Over the past decade, the private sector has increased its engagement with women’s empowerment and gender equity. More companies have begun to invest in gender-related policies and initiatives, and the quality of that engagement has improved for those in the vanguard of this work. Corporations are getting better at identifying where the status of women is material to their business—as board members, employees, suppliers, customers, and distributors, and as members of the communities in which they operate. This recognition is resulting in greater investments to establish gender pay equity, remove barriers for women to advance to senior leadership positions, source from women-owned businesses, improve the skills and capabilities of women workers, develop unique products for women consumers, implement community initiatives to address gender-based violence, and more. For many companies, uprooting gender inequities across the value chain is now considered both good for society and good for business.
Yet, still, only a fraction of Fortune 500 companies are addressing gender-based issues and opportunities. What’s keeping most companies on the sidelines?
Thirty years ago, environmentalists asked the same question. Today the case for building environmentally sustainable businesses is undeniable, and there is a strong global movement of corporations that have made public commitments to environmental stewardship. Indeed, almost half of Fortune 500 companies (48 percent) have at least one climate change or clean-energy target.
This work is ongoing, but it is not too early to explore what we can learn from the successful integration of environmental sustainability across corporate value chains. How can we adapt the approaches used in that effort to build a similar movement to eliminate gender disparities?
Critically, many companies and investors recognize that environmental issues are material to business and that environmental sustainability represents a competitive advantage central to long-term success. Indeed, over the past decade, companies have sought to analyze the business implications of adverse environmental impacts from their activities, as well as dependencies on fragile ecosystems. With support and guidance from NGOs, governments, and other partners, a handful of companies have been developing and implementing sophisticated data collection, management, and analytics for tracking and quantifying impacts related to a wide range of climate-smart business practices. (See, for example, Kering’s Environmental Profit & Loss tool, which allows companies to calculate the monetary value of their environmental footprint).
We argue that eliminating gender inequities and advancing women’s opportunity and empowerment is equally material to companies’ competitiveness and sustainability. Unfortunately, companies aren’t collecting data—nor does enough research exist—to adequately back materiality arguments for gender equity across industries and the value chain. As with the environment, gathering more evidence would likely drive future private sector investment; it could encourage companies already investing in women to do more, heighten demand from investors, and encourage companies sitting on the sidelines to get involved.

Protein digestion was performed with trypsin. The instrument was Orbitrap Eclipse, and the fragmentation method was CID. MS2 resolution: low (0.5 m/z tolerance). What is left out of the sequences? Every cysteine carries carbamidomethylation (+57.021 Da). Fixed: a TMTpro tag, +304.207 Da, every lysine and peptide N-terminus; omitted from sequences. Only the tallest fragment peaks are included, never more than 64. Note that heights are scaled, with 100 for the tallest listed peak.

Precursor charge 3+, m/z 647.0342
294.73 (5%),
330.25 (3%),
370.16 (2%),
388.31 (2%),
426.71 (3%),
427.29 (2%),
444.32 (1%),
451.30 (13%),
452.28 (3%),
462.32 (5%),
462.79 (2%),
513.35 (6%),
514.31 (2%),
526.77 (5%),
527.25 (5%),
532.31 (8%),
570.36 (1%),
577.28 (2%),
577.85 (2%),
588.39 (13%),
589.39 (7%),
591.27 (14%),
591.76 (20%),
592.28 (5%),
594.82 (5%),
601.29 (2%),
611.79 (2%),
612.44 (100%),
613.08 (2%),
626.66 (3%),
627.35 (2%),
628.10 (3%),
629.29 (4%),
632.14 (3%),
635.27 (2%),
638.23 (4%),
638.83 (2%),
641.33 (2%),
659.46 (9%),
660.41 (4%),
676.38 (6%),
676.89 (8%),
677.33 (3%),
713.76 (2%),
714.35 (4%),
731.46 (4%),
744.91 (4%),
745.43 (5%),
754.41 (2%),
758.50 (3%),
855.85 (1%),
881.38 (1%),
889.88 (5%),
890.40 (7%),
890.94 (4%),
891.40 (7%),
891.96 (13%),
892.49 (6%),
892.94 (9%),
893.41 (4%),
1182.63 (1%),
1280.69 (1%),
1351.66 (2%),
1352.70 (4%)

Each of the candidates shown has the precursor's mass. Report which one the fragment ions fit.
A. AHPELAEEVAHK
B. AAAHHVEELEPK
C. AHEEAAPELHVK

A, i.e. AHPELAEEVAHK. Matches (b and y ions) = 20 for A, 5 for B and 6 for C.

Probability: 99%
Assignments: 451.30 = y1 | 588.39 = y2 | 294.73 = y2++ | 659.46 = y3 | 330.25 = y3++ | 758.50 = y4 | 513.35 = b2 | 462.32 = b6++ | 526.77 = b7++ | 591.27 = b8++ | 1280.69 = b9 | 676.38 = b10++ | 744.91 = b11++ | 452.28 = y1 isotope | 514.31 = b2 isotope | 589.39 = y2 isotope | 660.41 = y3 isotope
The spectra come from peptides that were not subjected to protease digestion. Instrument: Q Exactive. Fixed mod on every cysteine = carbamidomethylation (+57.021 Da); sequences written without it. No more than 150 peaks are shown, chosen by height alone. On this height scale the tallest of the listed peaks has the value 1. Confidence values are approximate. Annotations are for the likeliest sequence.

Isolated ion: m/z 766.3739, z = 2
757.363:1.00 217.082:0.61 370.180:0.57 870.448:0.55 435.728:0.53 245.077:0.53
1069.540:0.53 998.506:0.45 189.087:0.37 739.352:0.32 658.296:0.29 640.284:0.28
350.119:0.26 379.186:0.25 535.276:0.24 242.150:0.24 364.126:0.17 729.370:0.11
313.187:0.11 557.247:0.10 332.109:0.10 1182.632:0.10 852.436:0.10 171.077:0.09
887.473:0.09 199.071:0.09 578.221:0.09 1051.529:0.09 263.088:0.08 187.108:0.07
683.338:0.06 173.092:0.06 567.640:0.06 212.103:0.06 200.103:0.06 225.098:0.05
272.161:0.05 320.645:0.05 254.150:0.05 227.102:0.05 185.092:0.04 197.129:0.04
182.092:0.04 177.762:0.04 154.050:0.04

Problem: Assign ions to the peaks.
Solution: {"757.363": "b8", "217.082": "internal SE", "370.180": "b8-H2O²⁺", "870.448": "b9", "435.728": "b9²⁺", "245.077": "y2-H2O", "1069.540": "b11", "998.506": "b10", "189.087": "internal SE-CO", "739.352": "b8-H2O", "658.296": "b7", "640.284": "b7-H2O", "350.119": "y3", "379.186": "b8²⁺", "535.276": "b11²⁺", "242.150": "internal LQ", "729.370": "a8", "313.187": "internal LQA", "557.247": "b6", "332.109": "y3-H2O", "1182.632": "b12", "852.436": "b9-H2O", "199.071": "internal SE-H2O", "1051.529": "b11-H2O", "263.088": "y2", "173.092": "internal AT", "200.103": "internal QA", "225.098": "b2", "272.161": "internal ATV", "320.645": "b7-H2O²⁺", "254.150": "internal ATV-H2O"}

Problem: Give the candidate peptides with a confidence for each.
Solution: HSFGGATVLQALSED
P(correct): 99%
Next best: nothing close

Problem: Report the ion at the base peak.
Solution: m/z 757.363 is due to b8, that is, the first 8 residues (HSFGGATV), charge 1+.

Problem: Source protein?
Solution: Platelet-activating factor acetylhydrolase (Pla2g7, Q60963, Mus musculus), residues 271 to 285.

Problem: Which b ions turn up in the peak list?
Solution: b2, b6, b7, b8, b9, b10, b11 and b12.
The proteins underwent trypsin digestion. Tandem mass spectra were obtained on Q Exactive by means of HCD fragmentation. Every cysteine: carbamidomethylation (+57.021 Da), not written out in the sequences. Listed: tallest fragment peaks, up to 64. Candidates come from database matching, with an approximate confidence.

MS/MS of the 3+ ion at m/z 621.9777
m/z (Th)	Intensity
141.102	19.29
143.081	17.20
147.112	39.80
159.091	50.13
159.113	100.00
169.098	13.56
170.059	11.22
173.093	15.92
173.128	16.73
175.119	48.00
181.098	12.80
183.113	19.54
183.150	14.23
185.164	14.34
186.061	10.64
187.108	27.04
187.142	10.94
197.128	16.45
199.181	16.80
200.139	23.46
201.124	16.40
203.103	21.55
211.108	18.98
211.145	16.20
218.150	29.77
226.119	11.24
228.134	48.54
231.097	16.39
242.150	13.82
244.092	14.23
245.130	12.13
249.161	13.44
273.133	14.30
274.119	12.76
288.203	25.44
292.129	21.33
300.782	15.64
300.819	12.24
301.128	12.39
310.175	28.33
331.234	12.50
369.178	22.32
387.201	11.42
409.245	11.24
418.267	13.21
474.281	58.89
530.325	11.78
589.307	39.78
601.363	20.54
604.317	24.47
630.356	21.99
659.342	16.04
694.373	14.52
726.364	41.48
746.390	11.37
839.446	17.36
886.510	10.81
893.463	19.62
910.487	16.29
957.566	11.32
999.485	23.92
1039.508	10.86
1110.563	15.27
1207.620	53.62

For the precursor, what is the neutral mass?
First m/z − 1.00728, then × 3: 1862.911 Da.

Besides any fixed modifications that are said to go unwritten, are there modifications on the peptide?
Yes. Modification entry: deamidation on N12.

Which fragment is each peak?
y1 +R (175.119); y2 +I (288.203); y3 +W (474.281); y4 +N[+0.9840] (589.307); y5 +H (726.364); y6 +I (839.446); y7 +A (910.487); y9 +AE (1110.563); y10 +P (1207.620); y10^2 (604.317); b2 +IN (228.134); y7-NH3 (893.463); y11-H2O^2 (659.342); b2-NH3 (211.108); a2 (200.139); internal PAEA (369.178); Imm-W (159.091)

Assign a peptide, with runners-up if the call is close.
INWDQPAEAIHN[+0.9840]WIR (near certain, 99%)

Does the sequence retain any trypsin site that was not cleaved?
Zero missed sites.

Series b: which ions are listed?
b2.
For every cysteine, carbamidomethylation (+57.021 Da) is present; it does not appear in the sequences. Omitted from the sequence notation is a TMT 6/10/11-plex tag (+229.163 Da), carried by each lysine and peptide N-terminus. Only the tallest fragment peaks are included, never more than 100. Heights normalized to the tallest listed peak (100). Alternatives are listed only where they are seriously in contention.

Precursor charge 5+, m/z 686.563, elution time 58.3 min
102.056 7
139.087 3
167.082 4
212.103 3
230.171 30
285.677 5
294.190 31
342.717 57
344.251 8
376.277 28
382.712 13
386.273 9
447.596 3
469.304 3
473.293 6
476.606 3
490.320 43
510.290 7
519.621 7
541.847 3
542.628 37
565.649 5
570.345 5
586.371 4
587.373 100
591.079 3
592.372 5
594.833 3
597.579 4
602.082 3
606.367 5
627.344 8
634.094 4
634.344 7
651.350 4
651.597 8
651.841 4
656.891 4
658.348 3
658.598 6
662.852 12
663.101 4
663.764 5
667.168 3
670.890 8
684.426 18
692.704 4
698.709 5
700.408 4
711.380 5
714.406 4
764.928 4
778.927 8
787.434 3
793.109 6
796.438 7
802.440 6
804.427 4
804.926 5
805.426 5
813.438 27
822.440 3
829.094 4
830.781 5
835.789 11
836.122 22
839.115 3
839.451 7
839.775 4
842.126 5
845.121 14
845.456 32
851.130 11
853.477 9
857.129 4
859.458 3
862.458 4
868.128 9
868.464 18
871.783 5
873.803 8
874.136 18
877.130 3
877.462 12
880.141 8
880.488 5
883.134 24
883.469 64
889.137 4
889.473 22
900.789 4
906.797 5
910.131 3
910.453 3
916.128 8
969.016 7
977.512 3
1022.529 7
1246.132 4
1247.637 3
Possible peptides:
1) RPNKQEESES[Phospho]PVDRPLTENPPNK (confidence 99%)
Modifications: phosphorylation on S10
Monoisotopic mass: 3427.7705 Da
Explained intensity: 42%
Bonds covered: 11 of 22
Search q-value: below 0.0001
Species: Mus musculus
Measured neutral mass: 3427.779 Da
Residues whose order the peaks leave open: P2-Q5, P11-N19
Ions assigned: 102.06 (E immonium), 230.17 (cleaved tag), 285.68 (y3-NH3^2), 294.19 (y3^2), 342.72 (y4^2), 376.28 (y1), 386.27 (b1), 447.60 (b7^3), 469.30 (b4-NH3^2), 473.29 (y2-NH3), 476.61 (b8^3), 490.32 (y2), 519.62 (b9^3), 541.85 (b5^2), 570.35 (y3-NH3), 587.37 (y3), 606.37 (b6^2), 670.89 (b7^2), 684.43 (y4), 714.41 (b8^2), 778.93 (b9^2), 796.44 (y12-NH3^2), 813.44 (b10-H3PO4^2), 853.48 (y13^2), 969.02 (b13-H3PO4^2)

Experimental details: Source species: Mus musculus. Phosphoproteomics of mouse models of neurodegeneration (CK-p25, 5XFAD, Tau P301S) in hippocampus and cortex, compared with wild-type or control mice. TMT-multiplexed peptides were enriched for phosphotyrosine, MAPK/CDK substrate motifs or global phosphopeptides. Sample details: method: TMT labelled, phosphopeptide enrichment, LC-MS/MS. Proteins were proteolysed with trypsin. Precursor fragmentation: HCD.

The Sustainability Accounting Standards Board (SASB) has made some headway by highlighting that diversity and inclusion in certain industries is material for investors and should therefore be disclosed in 10-K filings. While this is a good start, it limits the materiality conversation to women as employees in certain industries, not fully accounting for the true potential business value of addressing gender issues and opportunities throughout the value chain.
Until companies and investors recognize gender equity and women’s empowerment as important competitive and sustainability issues, and evaluate where and how they have a material impact in their value chains, they will not embed progress markers into their business models and will limit resources to address these issues to corporate foundation and corporate social responsibility (CSR) department budgets. At the same time, the companies that drive innovation in building this business case will likely become the leaders of the most sustainable businesses in the 21st century.
So, how can we better understand the business impacts of gender equity and women’s empowerment across the value chain?
Taking a page from the corporate environmental sustainability playbook, we should look at how gender issues impact risk, productivity, and growth. Gender impacts these factors in different ways and to different extents depending on the industry, company, and value chain segment.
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